Detection, activity and resistance to thermal inactivation of peroxidase in the blue crab (Callinectes sapidus)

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Virginia Tech


Peroxidase is one of the most heat resistant enzymes and may cause undesirable quality changes in thermally processed foods. Peroxidase activity and its resistance to thermal inactivation in fresh and pasteurized lump, claw and flake meat of both male and female blue crabs was determined spectrophotometrically. Activity was greatest in the flake and least in the claw. Male crabs usually exhibited a greater initial activity (λ 0D 460/min) than did females of equal size. The larger the crab for a given sex, the greater the initial activity.

Eight isozymes of peroxidase were detected in raw extracts of a 115 g female blue crab following starch gel electrophoresis and nine in a 116 g male. A smaller female crab (96 g) revealed seven bands which were less intense than those of larger females. By extending the time of electrophoresis, twelve bands were detected in the gel containing an extract from the 96 g female crab.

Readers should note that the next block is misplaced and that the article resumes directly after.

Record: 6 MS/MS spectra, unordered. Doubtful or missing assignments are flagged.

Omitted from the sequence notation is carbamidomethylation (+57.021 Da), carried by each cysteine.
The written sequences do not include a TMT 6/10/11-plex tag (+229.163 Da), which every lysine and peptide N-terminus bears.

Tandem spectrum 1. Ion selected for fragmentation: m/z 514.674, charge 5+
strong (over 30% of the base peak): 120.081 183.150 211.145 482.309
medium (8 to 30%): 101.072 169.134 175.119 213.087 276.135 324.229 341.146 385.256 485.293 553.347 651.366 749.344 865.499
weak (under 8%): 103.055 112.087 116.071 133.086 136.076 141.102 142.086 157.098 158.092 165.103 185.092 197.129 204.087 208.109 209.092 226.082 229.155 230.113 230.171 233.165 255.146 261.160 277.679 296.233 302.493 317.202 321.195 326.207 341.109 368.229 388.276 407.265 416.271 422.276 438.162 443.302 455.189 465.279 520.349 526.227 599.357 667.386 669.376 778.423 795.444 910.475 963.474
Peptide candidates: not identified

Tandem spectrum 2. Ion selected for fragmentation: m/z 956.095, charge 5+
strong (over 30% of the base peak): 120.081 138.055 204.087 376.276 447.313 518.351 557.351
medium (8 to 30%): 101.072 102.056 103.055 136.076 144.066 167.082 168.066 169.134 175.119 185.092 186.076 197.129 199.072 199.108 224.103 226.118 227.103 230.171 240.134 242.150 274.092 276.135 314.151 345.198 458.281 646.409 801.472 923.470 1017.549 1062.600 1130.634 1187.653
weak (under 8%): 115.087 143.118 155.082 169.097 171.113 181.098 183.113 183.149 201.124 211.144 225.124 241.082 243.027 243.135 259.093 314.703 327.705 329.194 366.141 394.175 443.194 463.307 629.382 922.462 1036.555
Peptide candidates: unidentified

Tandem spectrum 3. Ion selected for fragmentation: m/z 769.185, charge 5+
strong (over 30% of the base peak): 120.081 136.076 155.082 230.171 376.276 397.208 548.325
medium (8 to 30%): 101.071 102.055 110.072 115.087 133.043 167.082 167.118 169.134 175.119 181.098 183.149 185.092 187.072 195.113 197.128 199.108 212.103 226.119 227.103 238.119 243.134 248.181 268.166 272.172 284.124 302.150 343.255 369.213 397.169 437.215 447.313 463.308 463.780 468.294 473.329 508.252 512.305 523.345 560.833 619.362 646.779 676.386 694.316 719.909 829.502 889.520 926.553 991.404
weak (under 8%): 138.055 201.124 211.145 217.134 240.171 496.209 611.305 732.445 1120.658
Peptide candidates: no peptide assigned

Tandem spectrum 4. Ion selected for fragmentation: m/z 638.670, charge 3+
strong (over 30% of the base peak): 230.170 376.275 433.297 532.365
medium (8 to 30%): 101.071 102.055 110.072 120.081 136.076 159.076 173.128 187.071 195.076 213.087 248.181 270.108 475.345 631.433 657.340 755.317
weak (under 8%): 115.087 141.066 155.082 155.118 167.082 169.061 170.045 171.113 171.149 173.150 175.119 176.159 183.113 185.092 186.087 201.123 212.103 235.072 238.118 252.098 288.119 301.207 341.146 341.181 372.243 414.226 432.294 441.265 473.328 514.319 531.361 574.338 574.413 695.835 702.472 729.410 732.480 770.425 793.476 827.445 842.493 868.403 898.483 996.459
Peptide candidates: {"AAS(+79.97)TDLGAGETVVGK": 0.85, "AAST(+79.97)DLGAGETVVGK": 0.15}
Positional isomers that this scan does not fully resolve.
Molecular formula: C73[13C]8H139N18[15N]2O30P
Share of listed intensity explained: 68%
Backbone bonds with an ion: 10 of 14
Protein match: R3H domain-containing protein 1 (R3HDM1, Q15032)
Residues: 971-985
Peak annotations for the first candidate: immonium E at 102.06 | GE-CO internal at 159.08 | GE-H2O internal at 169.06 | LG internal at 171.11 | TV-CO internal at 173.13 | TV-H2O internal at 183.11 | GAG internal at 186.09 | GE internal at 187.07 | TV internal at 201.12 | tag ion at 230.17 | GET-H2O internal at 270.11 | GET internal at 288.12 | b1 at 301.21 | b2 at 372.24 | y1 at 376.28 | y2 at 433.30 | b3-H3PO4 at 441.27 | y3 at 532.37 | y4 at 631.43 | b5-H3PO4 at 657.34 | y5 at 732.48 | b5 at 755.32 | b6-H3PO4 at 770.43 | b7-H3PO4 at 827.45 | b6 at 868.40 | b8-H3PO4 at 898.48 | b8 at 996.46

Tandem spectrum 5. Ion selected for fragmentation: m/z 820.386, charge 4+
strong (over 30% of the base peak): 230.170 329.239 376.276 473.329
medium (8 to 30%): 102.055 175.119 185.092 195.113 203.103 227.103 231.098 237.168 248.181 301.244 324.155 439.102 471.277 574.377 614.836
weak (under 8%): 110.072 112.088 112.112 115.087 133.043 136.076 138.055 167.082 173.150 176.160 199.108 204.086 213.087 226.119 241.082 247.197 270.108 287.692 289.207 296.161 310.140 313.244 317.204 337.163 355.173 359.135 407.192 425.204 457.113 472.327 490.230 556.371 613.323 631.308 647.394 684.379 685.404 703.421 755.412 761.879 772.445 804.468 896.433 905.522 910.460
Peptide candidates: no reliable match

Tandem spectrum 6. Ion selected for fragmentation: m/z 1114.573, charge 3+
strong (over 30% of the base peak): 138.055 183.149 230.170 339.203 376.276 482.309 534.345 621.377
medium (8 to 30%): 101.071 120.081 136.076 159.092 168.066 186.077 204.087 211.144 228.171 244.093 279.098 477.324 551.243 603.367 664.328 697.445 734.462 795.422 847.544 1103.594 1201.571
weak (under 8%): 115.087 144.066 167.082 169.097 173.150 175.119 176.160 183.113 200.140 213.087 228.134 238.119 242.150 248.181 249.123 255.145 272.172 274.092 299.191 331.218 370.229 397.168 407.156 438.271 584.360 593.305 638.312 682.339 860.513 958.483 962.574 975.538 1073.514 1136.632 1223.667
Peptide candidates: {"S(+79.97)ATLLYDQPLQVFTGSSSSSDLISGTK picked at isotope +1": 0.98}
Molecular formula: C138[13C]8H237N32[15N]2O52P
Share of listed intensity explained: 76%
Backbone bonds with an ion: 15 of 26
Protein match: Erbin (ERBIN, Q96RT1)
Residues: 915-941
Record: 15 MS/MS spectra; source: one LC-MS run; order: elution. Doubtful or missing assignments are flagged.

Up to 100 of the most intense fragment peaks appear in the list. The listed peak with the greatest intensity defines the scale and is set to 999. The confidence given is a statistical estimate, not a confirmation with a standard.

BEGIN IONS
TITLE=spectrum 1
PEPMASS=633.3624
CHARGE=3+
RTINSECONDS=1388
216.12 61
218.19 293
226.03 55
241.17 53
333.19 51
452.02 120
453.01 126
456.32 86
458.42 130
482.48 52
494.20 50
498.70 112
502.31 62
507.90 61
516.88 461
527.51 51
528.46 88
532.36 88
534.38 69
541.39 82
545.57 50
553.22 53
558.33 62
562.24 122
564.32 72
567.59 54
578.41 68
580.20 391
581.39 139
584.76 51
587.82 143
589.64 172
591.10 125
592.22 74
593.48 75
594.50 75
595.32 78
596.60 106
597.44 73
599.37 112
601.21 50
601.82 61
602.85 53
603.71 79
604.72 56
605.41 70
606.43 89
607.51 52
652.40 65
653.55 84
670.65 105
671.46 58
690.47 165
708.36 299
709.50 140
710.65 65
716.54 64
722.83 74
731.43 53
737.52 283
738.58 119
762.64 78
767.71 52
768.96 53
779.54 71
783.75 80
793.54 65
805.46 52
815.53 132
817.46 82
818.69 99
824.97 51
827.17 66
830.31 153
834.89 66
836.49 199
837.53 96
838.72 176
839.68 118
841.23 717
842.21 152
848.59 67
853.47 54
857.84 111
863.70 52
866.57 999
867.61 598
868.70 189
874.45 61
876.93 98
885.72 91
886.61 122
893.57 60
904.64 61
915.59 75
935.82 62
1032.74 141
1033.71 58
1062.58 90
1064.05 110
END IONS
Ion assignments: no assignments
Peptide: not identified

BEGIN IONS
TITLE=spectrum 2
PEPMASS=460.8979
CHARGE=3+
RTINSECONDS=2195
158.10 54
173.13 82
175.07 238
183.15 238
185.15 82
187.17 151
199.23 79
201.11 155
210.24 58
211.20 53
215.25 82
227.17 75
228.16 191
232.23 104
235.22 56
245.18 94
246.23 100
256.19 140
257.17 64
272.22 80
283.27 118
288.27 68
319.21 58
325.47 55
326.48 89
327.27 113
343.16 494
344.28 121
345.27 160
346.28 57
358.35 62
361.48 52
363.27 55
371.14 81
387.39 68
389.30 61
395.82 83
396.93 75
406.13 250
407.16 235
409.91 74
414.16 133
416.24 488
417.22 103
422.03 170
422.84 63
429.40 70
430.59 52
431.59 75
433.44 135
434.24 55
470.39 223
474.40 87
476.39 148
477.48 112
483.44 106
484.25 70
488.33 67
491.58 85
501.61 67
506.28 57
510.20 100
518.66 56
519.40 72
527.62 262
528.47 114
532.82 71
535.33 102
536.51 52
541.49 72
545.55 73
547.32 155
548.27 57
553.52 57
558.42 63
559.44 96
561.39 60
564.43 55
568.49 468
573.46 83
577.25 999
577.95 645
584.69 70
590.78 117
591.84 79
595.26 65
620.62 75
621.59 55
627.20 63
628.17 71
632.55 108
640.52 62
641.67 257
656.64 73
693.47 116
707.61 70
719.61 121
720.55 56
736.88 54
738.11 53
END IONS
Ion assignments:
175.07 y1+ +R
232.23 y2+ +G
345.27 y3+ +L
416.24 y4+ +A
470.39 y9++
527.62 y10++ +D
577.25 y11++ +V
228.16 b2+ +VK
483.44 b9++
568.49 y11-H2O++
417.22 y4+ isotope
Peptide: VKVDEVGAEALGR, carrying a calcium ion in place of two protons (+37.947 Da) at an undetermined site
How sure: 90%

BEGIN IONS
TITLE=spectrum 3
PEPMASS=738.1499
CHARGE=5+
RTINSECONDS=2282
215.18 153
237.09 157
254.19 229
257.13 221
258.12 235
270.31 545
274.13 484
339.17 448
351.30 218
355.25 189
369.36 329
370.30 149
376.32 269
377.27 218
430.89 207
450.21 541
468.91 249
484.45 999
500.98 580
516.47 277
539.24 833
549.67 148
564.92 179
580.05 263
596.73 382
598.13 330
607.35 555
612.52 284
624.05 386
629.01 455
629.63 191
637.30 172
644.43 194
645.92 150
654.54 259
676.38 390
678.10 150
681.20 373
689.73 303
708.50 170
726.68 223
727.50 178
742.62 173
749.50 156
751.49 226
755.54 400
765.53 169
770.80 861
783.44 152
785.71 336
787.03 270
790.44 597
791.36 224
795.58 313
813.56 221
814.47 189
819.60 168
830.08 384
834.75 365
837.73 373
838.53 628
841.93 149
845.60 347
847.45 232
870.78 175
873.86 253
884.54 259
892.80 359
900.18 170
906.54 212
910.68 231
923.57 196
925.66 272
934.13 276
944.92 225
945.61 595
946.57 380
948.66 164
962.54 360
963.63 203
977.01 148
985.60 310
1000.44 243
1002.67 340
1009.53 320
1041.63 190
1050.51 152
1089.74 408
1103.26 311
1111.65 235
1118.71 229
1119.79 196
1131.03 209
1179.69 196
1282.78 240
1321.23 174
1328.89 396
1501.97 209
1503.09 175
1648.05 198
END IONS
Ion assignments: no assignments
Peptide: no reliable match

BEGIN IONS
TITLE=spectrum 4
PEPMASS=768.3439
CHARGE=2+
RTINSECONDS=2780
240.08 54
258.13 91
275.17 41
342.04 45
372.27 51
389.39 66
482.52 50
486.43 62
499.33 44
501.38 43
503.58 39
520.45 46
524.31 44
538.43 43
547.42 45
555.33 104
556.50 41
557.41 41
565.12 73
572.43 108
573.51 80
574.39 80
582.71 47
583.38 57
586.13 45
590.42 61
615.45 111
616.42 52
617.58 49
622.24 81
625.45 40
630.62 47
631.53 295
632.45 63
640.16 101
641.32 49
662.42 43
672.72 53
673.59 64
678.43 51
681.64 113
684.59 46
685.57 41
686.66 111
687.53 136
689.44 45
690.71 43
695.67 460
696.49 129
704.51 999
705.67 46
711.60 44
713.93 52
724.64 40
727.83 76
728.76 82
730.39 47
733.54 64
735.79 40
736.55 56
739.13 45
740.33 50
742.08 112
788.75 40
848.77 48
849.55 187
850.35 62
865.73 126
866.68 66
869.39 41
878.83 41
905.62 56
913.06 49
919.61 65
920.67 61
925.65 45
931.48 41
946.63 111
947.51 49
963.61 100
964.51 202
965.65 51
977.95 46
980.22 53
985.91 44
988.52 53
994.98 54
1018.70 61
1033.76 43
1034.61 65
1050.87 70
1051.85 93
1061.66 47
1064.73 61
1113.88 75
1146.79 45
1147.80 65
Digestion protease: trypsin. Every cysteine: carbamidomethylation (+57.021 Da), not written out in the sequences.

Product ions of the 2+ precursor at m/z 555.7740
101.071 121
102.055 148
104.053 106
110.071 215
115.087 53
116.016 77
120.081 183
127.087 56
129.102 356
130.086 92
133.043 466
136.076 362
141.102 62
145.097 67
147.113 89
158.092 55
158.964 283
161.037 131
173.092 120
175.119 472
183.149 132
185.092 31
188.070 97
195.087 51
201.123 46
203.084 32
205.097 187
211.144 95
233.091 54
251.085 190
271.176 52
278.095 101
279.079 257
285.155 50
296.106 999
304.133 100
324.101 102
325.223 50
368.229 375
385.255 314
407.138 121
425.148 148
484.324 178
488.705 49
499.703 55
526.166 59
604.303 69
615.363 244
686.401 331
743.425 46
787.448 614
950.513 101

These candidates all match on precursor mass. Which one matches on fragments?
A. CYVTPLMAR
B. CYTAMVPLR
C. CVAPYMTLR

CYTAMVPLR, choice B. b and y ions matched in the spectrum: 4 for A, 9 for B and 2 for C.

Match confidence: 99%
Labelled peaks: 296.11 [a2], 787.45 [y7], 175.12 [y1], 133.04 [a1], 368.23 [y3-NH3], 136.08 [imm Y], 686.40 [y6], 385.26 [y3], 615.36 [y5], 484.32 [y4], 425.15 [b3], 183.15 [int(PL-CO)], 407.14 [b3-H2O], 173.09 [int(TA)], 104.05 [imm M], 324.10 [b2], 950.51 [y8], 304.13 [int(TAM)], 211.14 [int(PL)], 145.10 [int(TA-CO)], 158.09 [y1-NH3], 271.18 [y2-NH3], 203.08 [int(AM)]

The optimum thermal processing times needed to denature peroxidase and to prevent regeneration were studied. Heat inactivation curves indicated two straight line decreasing segments which varied by rate of descent. The first segment which decreased at a faster rate was considered due to heat-labile isozymes and the second segment which decreased at a slower rate due to heat stable isozymes. D values obtained for the enzyme based on the second straight line segment were D80=47 min, D110=18.2 min and D150=11.2 min. A "z" value of 92 F was also obtained for the enzyme.



crabmeat, process foods